The Folly of War: American Foreign Policy, 1898-2005
Algora Publishing, 2005 - 370 sider
The Folly of War is a hard-hitting, critical analysis of American wars in the 20th century that set a pattern for the early 21st century. Drawing on a wide rage of sources and rigorously marshaling the facts, the book concludes that these wars have been futile, unnecessary and foolish. Rejecting the Left's contention that American foreign policy has been driven by greedy corporate interests, the author starts from the premise that average Americans have supported these wars out of a will to do good" but have failed in that aim, and in the process done much harm. This is a disturbing book that raises questions about how we go to war, how we fight wars, and how we eventually lose wars. Many Americans viewed the military defeat in Vietnam as an aberration, interrupting a string of foreign military successes. This book sees that tragedy as part of a line of politically reckless engagements. Driven by a proud self assurance that is often termed American exceptionalism, the nation arms itself to the teeth and intrudes into every region, pacing on a treadmill of perpetual war to achieve perpetual peace. Writing Chapter 13, "The War on Terror - The Contrived War" in 2003, just as the Bush administration was making its fateful decision to invade Iraq, Schmidt concluded at that time that the discussion among the principals (Bush, Cheney, Rumsfeld, Rice, Powell, etc.) was stacked with faulty information and the decision was made on an emotional level rather than a rational one. Further, he predicted that nothing good would come of the Iraq venture -- unfortunately that assessment was correct. One of the officials in the Bush White House who participated in the pre-war discussions, admitted the attack was irrational: "The only reason we went into Iraq is we were looking for somebody's ass to kick ... Afghanistan was too easy." (Days of Fire - Bush and Cheney in the White House, by Peter Baker, p 191, Doubleday, 2013). At the end of seven major wars and after one million American soldiers have been killed, we are no closer to the perfect security we seek.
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Chapter 9 The Origins of the Cold War The Longest War
The Great Reversal
The Great Tragedy
Punishment of Aggression
The Contrived War
Chapter 14 A Presidential Conversation in the West Wing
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Side 84 - With a profound sense of the solemn and even tragical character of the step I am taking and of the grave responsibilities which it involves, but in unhesitating obedience to what I deem my constitutional duty, I advise that the Congress declare the recent course of the Imperial German Government to be in fact nothing less than war against the government and people of the United States...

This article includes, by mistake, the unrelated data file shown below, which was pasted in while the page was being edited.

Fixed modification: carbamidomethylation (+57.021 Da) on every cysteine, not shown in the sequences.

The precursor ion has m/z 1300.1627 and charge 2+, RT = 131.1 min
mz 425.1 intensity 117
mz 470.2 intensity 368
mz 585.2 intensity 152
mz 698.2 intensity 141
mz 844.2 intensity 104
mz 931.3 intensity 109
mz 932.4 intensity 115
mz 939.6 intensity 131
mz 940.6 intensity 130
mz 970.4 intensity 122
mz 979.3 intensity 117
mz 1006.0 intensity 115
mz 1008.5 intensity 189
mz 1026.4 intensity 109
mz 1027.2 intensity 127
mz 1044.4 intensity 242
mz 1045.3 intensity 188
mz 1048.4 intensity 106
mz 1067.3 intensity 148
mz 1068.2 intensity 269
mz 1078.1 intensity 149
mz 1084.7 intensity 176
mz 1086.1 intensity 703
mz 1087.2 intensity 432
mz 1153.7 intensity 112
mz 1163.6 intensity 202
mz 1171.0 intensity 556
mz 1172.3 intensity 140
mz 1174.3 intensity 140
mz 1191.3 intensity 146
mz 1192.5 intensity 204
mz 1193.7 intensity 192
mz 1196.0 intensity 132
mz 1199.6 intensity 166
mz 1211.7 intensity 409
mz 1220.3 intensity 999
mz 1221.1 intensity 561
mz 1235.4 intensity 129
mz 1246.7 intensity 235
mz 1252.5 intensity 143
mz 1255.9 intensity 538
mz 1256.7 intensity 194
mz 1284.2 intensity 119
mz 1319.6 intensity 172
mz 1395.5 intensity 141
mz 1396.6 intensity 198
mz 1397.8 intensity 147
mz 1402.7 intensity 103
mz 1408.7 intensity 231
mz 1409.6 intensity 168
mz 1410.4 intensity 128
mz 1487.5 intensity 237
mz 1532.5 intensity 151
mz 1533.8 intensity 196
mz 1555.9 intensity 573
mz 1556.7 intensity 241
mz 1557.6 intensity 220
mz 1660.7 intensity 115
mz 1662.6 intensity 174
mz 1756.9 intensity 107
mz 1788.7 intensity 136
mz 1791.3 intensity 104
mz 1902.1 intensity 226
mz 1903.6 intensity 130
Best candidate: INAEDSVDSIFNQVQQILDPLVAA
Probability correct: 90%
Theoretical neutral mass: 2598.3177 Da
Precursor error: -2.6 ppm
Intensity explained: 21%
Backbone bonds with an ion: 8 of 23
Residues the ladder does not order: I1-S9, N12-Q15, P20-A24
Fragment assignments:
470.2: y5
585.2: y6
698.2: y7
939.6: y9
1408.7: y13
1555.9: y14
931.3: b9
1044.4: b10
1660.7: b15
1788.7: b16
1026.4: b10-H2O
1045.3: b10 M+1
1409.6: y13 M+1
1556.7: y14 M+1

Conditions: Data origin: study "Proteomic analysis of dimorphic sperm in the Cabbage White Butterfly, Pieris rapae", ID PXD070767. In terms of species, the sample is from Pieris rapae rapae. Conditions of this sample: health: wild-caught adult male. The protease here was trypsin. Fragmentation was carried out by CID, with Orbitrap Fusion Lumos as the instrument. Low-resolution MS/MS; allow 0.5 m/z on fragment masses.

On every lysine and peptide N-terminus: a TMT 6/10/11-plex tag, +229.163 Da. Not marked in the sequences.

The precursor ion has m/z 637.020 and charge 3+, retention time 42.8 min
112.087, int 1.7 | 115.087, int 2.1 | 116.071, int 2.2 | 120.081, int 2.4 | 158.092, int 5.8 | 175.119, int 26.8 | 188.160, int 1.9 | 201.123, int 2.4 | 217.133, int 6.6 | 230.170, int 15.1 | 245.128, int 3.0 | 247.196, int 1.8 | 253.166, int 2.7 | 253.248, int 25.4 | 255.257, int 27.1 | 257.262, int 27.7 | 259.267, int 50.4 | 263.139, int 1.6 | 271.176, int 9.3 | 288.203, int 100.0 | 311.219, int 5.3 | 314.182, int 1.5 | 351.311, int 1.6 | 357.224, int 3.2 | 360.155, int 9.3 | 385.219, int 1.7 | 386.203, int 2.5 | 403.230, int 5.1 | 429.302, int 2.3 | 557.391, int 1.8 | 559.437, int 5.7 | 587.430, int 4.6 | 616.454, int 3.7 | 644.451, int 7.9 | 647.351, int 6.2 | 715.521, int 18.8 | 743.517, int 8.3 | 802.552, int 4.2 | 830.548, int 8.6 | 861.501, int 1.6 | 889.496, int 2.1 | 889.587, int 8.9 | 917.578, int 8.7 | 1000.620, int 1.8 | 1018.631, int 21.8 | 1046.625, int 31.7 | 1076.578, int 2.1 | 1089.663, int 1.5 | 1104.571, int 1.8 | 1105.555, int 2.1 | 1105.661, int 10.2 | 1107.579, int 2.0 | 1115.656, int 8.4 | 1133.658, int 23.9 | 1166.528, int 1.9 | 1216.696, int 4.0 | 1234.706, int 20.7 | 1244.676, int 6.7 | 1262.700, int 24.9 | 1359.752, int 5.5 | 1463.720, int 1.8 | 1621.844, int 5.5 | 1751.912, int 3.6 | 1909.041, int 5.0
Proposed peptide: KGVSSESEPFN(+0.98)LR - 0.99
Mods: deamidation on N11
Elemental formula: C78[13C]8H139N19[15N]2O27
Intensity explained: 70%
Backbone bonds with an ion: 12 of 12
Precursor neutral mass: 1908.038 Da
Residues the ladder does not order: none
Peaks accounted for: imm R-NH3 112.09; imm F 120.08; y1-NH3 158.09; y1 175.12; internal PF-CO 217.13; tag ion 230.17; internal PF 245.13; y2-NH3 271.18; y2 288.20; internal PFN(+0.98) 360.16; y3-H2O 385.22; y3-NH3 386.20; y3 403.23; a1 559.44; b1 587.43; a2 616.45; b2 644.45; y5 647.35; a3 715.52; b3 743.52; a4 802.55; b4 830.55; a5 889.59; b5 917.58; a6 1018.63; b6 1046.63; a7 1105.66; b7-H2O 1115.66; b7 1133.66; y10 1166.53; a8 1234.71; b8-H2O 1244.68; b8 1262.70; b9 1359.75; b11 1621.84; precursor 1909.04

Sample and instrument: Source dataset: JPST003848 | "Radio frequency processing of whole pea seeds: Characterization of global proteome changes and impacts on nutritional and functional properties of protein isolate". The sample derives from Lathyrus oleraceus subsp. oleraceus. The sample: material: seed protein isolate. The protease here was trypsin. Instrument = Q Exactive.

Side 41 - Spain's was; and (4) that there was nothing left for us to do but to take them all, and to educate the Filipinos, and uplift and civilize and Christianize them, and, by God's grace, do the very best we could by them, as our fellowmen for whom Christ also died.
Side 111 - The Allied and Associated Governments affirm and Germany accepts the responsibility of Germany and her allies for causing all the loss and damage to which the Allied and Associated Governments and their nationals have been subjected as a consequence of the war imposed upon them by the aggression of Germany and her allies.
Side 84 - But the right is more precious than peace, and we shall fight for the things which we have always carried nearest our hearts — for democracy, for the right of those who submit to authority to have a voice in their own Governments, for the rights and liberties of small nations, for a universal dominion of right by such a concert of free peoples as shall bring peace and safety to all nations and make the world itself at last free.
Side 84 - I advise that the Congress declare the recent course of the Imperial German Government to be in fact nothing less than war against the Government and people of the United States; that it formally accept the status of belligerent which has thus been thrust upon it; and that it take immediate steps not only to put the country in a more thorough state of defense, but also to exert all its power and employ all its resources to bring the Government of the German Empire to terms and end the war.
Side 266 - Chief, to take all necessary measures to repel any armed attack against the forces of the United States and to prevent further aggression.
Side 170 - And while I am talking to you mothers and fathers, I give you one more assurance. I have said this before, but I shall say it again and again and again : Your boys are not going to be sent into any foreign wars.
Side 9 - It is our true policy to steer clear of permanent alliances with any portion of the foreign world...
Side 9 - Wherever the standard of freedom and independence has been or shall be unfurled, there will her heart, her benedictions, and her prayers be. But she goes not abroad in search of monsters to destroy. She is the well-wisher to the freedom and independence of all. She is the champion and vindicator only of her own.
Side 291 - We should be careful to get out of an experience only the wisdom that is in it — and stop there; lest we be like the cat that sits down on a hot stove-lid. She will never sit down on a hot stove-lid again — and that is well ; but also she will never sit down on a cold one any more.